Dear Chairman Grassley:
On March 21, we wrote to urge you and members of the committee to conduct basic oversight with respect to the president’s nominees to serve as United States Attorneys. After noting the enormous influence federal prosecutors have over the criminal justice system, we encouraged you to ask nominees (at a hearing or in writing) about their prosecutorial philosophy or approach on several key issues, including sentencing, asset forfeiture, and federalism. We write again today to renew that request.
Since we sent our original letter in March, the attorney general of the United States has taken steps to further increase the power and influence of federal prosecutors:
- On May 1, the attorney general urged congressional leaders to oppose any limitation on the Justice Department’s ability to prosecute individuals who buy, sell, or cultivate medical marijuana in states that have legalized such conduct. A bipartisan majority in Congress had approved the limitation on federal prosecutions out of respect for states’ rights and to promote federalism;
- On May 10, the attorney general released a new charging memo, which directed all U.S. Attorney offices to seek the most severe penalties possible, including mandatory minimum sentences, in every drug case;
- On July 19, the attorney general announced a new policy to expand the use of civil asset forfeiture, a constitutionally suspect practice. In recent years, many states have limited their use of civil asset forfeiture because of due process concerns. The attorney general’s new policy would give law enforcement officials in states that have curtailed forfeiture a way to circumvent state restrictions. In those states, federal law enforcement officials would accept seized property and assets and share them with the state.
As we wrote in March, federal prosecutors are the most powerful actors in the criminal justice system today. Recent policies adopted by Attorney General Sessions will only increase prosecutorial authority and influence.
In response to criticism of the new drug charging memo, the attorney general suggested that fundamental liberties would be safeguarded because federal prosecutors could be expected to exercise “good judgment.” We do not share the attorney general’s confidence. Nor, we suspect, would the Framers of our great Constitution who understood well the danger that well-intentioned but unchecked governmental actors posed to individual freedoms. The Framers believed the fundamental liberties protected in our nation’s charter, including the rights of trial by jury and due process, could be preserved only if government power was divided between co-equal branches and between national and state governments.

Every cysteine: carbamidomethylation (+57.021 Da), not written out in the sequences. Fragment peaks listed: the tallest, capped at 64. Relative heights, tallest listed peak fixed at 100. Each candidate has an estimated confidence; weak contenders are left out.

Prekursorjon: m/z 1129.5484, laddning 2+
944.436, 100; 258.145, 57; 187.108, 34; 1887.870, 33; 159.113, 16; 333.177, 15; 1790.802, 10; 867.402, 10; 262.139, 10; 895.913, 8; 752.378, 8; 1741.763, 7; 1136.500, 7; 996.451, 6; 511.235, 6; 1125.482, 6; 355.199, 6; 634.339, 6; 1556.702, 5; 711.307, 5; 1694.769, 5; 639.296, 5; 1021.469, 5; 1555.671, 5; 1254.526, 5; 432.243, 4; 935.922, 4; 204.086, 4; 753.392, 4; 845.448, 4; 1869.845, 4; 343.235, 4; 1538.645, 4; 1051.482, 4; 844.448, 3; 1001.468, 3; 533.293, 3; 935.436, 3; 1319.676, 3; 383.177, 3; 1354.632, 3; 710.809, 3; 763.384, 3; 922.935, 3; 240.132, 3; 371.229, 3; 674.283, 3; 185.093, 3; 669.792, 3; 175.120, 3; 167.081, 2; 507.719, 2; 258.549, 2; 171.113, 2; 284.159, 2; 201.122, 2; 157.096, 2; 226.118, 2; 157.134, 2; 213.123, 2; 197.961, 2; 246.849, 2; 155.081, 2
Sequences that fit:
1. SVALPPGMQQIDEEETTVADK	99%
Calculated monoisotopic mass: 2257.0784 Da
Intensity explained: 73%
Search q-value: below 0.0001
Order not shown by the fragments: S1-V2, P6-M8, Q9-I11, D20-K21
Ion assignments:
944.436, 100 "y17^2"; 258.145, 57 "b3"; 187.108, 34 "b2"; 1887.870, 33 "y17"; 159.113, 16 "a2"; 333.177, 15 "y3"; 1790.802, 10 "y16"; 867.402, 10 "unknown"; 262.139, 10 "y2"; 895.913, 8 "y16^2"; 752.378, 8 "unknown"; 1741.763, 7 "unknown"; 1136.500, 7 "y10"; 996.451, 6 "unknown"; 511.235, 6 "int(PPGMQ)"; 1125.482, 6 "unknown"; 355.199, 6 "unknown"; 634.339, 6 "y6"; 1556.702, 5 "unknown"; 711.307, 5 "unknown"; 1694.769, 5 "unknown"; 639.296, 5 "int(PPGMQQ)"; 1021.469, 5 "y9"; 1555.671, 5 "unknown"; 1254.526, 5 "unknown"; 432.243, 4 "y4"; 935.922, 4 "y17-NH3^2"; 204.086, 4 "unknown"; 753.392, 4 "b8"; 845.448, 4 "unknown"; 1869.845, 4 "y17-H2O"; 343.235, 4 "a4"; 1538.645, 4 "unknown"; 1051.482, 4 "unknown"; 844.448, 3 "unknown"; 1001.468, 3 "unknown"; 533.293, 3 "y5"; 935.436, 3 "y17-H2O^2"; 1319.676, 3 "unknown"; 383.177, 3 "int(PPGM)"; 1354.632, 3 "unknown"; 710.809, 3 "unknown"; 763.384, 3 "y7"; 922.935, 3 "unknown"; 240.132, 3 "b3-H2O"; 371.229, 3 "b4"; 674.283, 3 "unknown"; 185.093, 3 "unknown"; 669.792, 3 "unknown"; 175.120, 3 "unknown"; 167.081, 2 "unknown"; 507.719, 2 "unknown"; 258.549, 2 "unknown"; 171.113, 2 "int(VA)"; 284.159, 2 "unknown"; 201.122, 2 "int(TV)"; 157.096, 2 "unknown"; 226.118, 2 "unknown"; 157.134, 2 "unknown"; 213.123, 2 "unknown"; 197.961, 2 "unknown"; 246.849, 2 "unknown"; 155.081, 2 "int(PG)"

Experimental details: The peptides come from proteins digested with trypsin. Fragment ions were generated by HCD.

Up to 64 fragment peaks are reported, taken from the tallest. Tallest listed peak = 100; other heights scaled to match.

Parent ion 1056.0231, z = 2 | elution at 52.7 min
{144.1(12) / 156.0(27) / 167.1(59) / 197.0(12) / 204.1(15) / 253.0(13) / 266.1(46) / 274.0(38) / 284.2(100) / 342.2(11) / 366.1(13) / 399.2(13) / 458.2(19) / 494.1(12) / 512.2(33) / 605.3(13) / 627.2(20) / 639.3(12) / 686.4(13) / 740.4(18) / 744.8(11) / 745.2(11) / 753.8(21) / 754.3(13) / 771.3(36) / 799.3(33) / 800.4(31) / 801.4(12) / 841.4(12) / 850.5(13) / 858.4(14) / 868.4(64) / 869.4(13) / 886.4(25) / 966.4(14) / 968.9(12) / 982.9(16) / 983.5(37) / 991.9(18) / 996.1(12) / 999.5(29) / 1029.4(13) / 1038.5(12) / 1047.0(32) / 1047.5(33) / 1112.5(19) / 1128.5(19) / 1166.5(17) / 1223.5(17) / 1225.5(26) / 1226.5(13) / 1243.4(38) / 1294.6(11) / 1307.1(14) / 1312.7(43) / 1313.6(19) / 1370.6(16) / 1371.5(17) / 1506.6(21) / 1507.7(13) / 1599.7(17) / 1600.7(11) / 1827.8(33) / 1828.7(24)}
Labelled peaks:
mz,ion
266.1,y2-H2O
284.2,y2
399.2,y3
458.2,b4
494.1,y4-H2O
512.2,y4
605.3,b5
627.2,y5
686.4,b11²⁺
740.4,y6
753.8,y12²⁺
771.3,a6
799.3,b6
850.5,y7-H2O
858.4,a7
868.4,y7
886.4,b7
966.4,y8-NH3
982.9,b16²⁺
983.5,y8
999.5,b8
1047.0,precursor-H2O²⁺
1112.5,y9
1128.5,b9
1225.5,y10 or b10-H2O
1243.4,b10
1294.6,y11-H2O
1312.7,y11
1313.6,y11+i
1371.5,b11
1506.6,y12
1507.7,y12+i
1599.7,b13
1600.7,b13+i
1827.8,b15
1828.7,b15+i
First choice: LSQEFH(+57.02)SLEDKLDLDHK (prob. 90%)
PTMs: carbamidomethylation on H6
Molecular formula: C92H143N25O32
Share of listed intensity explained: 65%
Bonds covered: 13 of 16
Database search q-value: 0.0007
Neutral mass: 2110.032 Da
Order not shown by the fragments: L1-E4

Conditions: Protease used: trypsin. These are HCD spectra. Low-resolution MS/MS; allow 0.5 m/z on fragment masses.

Given the growth in prosecutorial power over the past few decades, and in light of the recent expansions proposed by the attorney general, we believe that now is the time for Congress to exercise its oversight responsibility. Some have suggested that the Judiciary Committee will ignore our request for basic oversight because members of the committee (and the Senate) play a role in recommending the individuals who will be nominated to serve as U.S. Attorneys in their home states. We reject this cynical view for a number of reasons, not the least of which is that Senators also recommend federal judicial nominees from their home states, and this committee seeks those nominees’ views before voting to confirm or oppose them. Having said that, we are not aware of any reason why the committee should not explore basic questions about prosecutorial philosophy and approach with nominees for these powerful positions.
As we stated in March, we do not seek to delay the nominations process. The president is entitled to speedy consideration of his choices to serve as U.S. Attorneys. We strongly believe, however, that the modest oversight we are urging the Committee to conduct with regard to these powerful government actors is extremely important and will not result in any significant delay in the nominations process.